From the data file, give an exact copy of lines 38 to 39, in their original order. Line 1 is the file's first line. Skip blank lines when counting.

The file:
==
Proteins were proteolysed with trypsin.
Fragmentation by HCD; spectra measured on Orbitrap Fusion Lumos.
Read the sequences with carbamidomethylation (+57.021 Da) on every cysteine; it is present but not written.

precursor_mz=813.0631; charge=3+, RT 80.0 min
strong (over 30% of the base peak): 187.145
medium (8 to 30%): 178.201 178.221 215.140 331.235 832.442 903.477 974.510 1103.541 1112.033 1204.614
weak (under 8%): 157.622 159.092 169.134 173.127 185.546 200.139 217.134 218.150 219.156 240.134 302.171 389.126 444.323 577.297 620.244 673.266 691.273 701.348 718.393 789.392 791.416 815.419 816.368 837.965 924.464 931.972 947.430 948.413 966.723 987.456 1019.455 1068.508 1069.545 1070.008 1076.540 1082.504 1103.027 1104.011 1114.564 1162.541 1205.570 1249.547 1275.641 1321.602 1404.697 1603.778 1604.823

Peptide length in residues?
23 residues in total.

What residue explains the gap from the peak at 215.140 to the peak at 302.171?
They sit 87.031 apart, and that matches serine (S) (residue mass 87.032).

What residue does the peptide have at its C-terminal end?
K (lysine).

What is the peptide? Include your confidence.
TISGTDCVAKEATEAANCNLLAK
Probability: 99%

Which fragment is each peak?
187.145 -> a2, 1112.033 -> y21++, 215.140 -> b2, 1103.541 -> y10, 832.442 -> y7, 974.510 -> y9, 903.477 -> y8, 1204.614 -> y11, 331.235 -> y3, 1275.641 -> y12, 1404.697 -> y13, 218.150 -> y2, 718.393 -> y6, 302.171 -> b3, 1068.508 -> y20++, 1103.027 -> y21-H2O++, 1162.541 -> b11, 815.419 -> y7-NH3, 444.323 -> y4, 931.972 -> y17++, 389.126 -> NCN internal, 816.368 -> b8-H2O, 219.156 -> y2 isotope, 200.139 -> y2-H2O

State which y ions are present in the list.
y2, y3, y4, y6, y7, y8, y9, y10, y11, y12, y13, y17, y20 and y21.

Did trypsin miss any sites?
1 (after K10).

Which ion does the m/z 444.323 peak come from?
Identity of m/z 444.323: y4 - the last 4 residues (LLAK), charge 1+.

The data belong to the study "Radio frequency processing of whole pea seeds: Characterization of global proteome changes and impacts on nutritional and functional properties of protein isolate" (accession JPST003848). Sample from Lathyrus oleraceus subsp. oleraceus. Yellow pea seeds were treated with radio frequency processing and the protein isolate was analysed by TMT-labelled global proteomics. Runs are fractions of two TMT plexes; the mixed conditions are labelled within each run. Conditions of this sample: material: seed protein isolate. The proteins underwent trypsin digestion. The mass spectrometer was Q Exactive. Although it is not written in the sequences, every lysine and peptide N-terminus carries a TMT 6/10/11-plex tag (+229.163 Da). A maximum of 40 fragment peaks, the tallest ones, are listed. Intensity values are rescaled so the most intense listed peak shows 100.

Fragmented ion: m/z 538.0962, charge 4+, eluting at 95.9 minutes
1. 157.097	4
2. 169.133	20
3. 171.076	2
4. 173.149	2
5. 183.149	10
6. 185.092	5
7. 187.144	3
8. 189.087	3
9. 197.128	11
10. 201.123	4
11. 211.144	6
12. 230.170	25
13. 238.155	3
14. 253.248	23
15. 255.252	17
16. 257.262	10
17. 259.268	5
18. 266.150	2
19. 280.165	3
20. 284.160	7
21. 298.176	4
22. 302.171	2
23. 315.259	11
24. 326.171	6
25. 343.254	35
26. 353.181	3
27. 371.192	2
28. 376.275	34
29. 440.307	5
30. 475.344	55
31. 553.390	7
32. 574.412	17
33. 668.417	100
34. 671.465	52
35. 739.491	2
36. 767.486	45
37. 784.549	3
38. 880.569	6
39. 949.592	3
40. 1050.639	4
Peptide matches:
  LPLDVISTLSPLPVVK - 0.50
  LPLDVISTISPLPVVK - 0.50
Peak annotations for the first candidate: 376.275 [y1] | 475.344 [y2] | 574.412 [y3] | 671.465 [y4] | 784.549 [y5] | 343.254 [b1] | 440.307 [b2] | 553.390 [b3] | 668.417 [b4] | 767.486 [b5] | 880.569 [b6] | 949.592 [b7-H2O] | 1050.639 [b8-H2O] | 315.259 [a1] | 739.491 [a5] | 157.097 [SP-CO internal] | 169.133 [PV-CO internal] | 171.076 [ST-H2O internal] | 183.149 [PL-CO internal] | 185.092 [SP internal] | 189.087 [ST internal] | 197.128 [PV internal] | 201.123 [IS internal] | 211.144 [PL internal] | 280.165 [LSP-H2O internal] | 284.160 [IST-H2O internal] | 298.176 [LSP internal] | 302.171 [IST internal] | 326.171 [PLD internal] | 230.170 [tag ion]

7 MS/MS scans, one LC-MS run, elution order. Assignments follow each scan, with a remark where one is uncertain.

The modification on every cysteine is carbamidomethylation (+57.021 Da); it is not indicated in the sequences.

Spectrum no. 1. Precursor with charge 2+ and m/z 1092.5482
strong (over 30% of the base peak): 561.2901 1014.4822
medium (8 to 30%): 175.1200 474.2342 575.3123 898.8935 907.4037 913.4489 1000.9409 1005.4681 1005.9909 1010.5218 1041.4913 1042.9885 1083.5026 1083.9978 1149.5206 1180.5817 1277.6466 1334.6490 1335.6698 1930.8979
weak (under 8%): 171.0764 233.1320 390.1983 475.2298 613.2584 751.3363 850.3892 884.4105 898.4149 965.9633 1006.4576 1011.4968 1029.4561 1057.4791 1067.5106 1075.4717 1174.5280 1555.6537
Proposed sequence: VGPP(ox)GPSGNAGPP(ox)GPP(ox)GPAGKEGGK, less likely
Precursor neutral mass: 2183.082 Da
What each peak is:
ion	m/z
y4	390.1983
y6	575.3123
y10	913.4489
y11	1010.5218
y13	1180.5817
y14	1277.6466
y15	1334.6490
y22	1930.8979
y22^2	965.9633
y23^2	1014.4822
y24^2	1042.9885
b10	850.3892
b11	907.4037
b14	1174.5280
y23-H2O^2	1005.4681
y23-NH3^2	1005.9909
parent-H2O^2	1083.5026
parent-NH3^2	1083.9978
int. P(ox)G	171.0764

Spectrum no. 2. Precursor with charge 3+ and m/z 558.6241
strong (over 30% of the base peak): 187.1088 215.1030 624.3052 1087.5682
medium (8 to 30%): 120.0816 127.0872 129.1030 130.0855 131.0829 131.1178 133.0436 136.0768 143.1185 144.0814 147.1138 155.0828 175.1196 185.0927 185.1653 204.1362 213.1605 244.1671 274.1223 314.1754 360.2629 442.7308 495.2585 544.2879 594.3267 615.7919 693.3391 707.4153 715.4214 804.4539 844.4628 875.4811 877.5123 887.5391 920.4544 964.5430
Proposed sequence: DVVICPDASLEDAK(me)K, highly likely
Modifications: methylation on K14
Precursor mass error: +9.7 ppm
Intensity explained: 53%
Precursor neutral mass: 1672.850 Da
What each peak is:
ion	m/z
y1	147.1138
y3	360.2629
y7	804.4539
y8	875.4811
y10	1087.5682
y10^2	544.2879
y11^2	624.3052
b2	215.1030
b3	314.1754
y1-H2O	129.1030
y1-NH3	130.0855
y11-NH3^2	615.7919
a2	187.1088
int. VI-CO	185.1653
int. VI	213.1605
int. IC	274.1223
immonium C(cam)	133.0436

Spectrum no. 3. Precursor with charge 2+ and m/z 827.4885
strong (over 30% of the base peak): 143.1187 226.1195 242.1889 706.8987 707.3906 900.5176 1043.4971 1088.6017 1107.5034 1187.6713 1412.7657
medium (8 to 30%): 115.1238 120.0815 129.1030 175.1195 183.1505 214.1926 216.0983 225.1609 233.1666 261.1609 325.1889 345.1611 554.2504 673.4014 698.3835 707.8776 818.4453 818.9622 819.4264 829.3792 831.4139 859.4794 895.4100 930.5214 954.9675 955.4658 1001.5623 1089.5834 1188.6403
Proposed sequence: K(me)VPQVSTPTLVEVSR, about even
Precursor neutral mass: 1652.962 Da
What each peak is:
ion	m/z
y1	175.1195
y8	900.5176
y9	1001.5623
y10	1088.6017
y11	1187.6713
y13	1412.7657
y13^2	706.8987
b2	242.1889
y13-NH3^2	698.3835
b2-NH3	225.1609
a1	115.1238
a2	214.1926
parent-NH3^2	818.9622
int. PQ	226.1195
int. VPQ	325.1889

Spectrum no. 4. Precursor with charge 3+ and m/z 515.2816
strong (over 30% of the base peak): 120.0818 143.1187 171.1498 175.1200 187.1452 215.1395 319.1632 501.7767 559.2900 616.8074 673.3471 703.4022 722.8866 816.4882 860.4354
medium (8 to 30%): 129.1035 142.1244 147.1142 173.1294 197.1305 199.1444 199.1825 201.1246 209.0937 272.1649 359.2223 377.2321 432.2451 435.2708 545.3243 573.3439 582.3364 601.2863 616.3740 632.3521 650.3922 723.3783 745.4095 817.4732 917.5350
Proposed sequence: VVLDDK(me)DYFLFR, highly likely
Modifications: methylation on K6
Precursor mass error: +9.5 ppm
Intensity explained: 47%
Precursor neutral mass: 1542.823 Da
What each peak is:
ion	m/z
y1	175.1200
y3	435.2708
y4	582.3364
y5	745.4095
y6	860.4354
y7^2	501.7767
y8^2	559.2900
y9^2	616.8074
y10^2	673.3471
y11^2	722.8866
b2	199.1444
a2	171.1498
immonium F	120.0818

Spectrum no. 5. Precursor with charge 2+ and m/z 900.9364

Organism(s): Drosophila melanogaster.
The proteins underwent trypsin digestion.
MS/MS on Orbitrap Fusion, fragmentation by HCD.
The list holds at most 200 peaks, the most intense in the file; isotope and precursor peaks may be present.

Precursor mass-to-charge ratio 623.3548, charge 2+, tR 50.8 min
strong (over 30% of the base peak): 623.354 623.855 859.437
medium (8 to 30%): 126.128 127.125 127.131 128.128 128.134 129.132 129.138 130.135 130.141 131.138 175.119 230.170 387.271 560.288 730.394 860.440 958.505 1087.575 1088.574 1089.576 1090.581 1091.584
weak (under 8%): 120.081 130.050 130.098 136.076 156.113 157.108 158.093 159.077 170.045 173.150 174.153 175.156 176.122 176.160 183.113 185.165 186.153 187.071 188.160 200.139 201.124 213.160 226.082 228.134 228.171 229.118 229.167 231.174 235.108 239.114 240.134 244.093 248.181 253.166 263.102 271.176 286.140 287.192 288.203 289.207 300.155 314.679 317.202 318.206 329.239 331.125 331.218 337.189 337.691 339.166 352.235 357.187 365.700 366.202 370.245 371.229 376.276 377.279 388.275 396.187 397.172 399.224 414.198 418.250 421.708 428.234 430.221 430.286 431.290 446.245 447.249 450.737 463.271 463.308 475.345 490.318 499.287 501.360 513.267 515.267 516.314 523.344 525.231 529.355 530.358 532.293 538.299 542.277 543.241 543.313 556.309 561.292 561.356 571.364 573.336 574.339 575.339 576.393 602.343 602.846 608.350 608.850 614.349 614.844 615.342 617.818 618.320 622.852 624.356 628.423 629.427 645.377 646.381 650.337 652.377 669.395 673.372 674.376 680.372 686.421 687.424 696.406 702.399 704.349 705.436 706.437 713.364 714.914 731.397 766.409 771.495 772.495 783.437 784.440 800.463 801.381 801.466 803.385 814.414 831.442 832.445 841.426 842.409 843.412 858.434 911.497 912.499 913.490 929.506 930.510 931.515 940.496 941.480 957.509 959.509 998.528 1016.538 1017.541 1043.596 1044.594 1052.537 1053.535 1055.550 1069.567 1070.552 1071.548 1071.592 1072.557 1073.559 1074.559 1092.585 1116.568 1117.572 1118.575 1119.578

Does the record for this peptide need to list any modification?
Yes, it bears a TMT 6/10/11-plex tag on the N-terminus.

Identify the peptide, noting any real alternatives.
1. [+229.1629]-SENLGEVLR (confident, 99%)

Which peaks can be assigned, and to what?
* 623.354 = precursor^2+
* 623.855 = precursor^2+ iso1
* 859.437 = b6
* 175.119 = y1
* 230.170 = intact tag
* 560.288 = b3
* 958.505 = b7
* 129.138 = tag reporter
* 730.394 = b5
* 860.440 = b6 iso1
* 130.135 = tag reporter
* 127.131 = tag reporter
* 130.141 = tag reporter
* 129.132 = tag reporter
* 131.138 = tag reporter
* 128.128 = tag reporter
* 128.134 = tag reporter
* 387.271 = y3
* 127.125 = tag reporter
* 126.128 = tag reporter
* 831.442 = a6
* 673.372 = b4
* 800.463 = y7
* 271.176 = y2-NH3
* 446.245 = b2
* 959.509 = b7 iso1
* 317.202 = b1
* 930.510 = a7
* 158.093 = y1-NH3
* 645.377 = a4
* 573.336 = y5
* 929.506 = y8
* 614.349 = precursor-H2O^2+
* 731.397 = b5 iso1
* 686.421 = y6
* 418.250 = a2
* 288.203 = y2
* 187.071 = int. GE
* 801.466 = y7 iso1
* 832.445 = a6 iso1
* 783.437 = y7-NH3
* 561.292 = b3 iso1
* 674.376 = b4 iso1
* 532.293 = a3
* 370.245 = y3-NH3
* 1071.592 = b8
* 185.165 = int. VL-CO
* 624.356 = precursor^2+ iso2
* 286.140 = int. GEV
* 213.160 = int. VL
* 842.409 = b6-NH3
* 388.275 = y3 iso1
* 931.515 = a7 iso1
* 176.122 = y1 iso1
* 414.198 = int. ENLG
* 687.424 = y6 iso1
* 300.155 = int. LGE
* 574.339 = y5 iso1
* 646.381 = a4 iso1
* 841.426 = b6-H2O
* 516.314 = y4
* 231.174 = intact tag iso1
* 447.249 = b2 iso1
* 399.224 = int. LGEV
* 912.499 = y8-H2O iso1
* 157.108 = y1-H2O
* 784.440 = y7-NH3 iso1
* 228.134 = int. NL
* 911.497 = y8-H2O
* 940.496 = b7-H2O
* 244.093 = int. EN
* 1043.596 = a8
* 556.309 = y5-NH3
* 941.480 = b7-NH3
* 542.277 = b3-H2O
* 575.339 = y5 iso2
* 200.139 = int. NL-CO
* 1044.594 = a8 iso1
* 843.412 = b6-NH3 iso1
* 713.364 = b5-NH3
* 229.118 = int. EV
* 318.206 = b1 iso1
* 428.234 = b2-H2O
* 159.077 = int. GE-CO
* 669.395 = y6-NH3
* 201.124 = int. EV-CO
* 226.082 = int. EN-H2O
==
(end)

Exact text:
12. 230.170	25
13. 238.155	3